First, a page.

The Slovenia Times

Ptuj Castle



e of castles. The earliest archaeological finds, such as remains of earthenware and stone axes, showed that people settled this place as early as at the end of the Stone Age (the end of the third millennium BC). There was a fortress and a temple there in antique times. The Romans then built a strong base called Petovio below the hill, which is where the town of Ptuj stands today. Archaeologists can't decide whether an old Slavic temple or a tower stronghold occupied the western forecourt of the castle in the early middle ages. It is clear, however, that the area was used for jousting prior to the eleventh century. The first known owners of the castle and feudal lords were the Archbishops of Salzburg. The most notable amongst them was Archbishop Konrad from the beginning of the 12th century, who ordered the construction of the castle. The castle was soon leased to the lords of Ptuj, who ruled it for the next three centuries and enlarged its central part. They became very influential and gained a number of properties in the Styria region until they died out in the first part of the 14th century. The tombstone of the last of them, Friedrich IX, was built into the ground floor of the castle. The castle remained the property of the Salzburg bishops and was leased out until Hungarians occupied it for a decade at the end of the 14th century. Another threat to the castle and its surroundings were the Turks, who started invading the country two centuries later. Therefore, Italian builders fortified the castle and altered it in the renaissance style, from which the corridor and the stairways still remain. The castle passed through many owners from the 15th century on. The most notable amongst them were the Leslies, who bought it in the second part of the 16th century. Under their domination, which lasted until the 18th century, the castle gradually assumed its present shape. They significantly enlarged the castle and rebuilt it in the baroque style. They also built a stable and the eastern tower. The last proprietors of the castle, the counts of Herberstein, bought it in 1873 and renovated it thoroughly. They owned the castle until the end of World War II, when it was nationalized. Since then it has permanently housed the museum of Ptuj, which occupies three floors. Besides the rich furnishings that actually remained, the museum also displays collections of arms, carnival costumes and musical instruments and an exhibition of feudal dwelling culture. It also hosts a gallery, the France Mihelic Graphic Cabinet, and from time to time also exhibitions of young painters.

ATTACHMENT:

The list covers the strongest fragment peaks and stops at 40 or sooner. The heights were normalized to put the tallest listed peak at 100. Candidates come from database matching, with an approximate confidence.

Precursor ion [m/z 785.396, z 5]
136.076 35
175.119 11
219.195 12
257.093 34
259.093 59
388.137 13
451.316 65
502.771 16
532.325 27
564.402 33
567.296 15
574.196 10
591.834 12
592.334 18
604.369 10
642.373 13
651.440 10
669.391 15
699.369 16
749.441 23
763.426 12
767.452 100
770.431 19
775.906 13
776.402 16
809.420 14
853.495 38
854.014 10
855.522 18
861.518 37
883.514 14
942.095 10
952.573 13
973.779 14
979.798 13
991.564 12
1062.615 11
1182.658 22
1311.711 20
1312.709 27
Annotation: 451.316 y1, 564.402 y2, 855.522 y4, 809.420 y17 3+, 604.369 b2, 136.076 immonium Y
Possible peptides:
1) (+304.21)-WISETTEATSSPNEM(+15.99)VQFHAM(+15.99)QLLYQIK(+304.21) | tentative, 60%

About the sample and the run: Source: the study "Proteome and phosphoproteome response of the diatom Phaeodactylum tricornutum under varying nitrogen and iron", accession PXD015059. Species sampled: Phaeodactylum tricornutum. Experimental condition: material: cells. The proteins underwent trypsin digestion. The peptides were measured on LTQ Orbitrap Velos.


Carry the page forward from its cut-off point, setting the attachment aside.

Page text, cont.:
More from Nekategorizirano